The company disputed some details of the former Apple executive’s account, and wrote that a midnight shift, such as the one described, was impossible “because we have strict regulations regarding the working hours of our employees based on their designated shifts, and every employee has computerized timecards that would bar them from working at any facility at a time outside of their approved shift.” The company said that all shifts began at either 7 a.m. or 7 p.m., and that employees receive at least 12 hours’ notice of any schedule changes.

Foxconn employees, in interviews, have challenged those assertions.

Another critical advantage for Apple was that China provided engineers at a scale the United States could not match. Apple’s executives had estimated that about 8,700 industrial engineers were needed to oversee and guide the 200,000 assembly-line workers eventually involved in manufacturing iPhones. The company’s analysts had forecast it would take as long as nine months to find that many qualified engineers in the United States.

In China, it took 15 days.

Companies like Apple “say the challenge in setting up U.S. plants is finding a technical work force,” said Martin Schmidt, associate provost at the Massachusetts Institute of Technology. In particular, companies say they need engineers with more than high school, but not necessarily a bachelor’s degree. Americans at that skill level are hard to find, executives contend. “They’re good jobs, but the country doesn’t have enough to feed the demand,” Mr. Schmidt said.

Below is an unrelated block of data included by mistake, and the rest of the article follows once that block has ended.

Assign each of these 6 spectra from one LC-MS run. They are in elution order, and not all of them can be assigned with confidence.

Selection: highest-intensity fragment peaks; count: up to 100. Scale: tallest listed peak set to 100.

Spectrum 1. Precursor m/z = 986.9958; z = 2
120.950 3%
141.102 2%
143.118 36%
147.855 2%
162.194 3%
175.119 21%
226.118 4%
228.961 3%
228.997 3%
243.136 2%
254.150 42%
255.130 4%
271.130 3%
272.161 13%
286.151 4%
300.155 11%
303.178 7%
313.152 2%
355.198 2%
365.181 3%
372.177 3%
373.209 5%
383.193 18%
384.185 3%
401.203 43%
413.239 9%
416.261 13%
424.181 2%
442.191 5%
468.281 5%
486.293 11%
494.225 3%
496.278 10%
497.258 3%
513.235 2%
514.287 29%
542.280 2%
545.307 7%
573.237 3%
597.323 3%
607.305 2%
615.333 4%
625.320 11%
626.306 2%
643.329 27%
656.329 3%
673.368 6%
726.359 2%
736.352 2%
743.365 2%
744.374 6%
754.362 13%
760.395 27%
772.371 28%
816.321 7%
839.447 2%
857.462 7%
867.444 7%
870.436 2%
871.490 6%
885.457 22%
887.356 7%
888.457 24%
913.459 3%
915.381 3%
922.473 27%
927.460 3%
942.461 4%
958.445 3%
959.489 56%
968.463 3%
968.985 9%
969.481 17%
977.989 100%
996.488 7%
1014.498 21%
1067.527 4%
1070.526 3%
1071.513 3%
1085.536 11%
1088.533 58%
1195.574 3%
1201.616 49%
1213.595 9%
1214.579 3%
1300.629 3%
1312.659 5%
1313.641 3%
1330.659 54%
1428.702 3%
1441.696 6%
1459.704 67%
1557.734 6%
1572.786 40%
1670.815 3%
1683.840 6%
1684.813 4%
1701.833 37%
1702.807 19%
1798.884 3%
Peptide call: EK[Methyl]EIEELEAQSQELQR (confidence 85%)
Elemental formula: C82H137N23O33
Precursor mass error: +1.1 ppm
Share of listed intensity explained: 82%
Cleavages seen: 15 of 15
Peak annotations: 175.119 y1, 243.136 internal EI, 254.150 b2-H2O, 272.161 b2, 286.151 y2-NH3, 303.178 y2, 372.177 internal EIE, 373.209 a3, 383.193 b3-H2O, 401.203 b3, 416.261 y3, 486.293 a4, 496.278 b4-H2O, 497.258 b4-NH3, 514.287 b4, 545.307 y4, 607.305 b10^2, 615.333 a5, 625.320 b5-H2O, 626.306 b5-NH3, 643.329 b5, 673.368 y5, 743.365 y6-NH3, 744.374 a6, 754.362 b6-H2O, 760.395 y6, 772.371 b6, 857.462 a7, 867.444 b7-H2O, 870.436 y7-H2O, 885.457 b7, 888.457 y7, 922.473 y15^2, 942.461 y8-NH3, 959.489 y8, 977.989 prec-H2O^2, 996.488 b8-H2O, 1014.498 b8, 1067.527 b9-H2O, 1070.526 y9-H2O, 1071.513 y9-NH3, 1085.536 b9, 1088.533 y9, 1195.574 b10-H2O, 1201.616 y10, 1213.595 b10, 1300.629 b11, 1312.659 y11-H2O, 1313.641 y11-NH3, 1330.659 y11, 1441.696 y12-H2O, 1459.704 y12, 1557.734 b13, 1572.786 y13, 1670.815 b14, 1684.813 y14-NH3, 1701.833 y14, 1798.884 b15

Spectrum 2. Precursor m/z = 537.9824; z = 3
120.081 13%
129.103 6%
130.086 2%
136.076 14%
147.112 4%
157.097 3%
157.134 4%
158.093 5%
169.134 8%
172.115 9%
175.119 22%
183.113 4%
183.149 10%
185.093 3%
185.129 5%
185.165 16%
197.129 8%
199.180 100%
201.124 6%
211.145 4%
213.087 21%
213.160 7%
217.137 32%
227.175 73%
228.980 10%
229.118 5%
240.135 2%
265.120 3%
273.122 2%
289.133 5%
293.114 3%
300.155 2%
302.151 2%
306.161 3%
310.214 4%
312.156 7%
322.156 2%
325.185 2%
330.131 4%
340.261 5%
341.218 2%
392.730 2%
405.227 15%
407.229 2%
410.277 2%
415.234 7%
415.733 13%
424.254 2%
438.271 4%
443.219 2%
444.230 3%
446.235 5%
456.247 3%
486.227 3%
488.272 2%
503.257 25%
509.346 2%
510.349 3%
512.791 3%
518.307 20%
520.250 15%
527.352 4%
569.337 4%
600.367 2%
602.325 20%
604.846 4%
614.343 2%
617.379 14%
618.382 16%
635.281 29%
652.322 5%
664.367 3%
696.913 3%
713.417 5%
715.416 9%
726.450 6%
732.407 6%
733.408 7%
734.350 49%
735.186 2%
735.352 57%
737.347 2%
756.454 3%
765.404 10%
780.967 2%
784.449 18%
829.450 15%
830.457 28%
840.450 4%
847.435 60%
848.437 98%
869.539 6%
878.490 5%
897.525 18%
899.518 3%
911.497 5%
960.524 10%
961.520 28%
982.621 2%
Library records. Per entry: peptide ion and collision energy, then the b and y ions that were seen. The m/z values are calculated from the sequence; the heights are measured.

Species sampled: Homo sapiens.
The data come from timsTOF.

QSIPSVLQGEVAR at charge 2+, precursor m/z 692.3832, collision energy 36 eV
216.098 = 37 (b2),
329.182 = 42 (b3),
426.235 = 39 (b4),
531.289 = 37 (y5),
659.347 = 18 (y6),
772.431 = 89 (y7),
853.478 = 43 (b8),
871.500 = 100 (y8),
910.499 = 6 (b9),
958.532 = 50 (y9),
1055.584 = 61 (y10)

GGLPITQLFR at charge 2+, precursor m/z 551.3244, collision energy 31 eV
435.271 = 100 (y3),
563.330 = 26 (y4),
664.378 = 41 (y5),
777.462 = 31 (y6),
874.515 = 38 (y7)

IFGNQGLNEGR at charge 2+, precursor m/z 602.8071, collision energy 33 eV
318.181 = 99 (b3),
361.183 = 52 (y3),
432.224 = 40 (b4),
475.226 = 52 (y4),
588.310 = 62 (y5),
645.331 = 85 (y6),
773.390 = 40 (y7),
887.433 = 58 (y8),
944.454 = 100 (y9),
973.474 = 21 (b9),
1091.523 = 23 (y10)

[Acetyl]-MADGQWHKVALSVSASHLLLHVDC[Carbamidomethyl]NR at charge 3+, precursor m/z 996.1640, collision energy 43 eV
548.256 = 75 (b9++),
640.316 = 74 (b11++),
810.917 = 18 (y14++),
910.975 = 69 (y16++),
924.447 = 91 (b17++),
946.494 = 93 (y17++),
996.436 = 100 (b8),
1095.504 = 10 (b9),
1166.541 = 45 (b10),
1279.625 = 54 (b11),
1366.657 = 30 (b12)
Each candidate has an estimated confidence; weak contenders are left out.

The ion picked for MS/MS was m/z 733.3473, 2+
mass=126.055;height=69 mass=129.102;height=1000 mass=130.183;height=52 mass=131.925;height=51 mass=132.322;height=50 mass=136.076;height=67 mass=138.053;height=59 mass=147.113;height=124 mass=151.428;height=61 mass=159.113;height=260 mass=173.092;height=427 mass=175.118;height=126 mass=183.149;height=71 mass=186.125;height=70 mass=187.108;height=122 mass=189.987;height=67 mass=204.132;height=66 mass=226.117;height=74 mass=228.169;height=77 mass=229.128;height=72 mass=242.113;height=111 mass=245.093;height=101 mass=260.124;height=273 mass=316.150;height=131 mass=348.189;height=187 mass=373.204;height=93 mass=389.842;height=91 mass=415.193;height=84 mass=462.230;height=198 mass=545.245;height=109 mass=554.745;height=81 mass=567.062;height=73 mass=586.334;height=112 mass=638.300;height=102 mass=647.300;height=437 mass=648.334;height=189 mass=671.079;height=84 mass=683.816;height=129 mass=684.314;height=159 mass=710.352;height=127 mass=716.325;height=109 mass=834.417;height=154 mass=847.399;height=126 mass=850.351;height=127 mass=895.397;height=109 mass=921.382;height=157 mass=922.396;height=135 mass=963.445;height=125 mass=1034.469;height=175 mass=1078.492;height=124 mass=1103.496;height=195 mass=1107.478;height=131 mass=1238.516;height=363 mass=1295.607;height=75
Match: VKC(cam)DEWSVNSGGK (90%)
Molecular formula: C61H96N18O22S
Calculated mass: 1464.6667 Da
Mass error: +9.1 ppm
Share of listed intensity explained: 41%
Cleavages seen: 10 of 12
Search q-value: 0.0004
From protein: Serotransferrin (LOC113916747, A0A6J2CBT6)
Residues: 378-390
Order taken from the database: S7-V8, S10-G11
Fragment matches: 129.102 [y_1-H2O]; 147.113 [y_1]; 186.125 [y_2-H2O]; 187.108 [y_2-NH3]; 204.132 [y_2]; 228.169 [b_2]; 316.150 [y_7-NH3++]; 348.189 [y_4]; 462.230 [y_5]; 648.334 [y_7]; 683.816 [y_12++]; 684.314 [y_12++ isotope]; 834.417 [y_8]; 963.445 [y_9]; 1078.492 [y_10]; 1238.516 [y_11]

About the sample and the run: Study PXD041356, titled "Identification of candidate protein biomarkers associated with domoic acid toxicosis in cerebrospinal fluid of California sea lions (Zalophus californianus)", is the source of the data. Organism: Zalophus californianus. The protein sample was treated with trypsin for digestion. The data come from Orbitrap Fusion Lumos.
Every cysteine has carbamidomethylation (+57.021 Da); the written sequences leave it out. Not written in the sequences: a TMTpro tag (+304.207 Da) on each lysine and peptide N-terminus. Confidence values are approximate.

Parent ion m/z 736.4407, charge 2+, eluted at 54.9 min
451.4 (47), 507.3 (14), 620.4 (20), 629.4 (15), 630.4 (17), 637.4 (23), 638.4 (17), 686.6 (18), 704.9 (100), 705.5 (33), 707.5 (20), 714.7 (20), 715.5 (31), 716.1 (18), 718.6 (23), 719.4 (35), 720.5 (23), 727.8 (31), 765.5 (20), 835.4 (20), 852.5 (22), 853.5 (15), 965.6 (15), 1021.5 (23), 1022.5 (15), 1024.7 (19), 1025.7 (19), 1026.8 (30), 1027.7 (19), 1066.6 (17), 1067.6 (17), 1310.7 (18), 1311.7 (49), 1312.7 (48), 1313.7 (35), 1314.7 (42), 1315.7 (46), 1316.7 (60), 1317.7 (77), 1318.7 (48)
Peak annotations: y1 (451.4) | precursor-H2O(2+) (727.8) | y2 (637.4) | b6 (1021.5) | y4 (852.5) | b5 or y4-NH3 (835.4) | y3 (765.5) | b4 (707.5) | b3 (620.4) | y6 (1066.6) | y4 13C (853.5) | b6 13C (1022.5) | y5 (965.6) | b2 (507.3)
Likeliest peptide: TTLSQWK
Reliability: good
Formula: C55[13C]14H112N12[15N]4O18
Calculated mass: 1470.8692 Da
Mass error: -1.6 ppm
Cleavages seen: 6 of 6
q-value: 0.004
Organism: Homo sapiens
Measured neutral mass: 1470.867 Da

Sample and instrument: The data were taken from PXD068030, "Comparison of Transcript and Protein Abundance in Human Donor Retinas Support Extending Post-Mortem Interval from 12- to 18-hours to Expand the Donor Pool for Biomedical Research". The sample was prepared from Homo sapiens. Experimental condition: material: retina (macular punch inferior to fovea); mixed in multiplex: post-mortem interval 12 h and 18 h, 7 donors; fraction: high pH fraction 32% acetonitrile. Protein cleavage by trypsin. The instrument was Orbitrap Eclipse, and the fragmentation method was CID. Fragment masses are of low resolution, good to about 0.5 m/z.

Some aspects of the iPhone are uniquely American. The device’s software, for instance, and its innovative marketing campaigns were largely created in the United States. Apple recently built a $500 million data center in North Carolina. Crucial semiconductors inside the iPhone 4 and 4S are manufactured in an Austin, Tex., factory by Samsung, of South Korea.

But even those facilities are not enormous sources of jobs. Apple’s North Carolina center, for instance, has only 100 full-time employees. The Samsung plant has an estimated 2,400 workers.

“If you scale up from selling one million phones to 30 million phones, you don’t really need more programmers,” said Jean-Louis Gassée, who oversaw product development and marketing for Apple until he left in 1990. “All these new companies — Facebook, Google, Twitter — benefit from this. They grow, but they don’t really need to hire much.”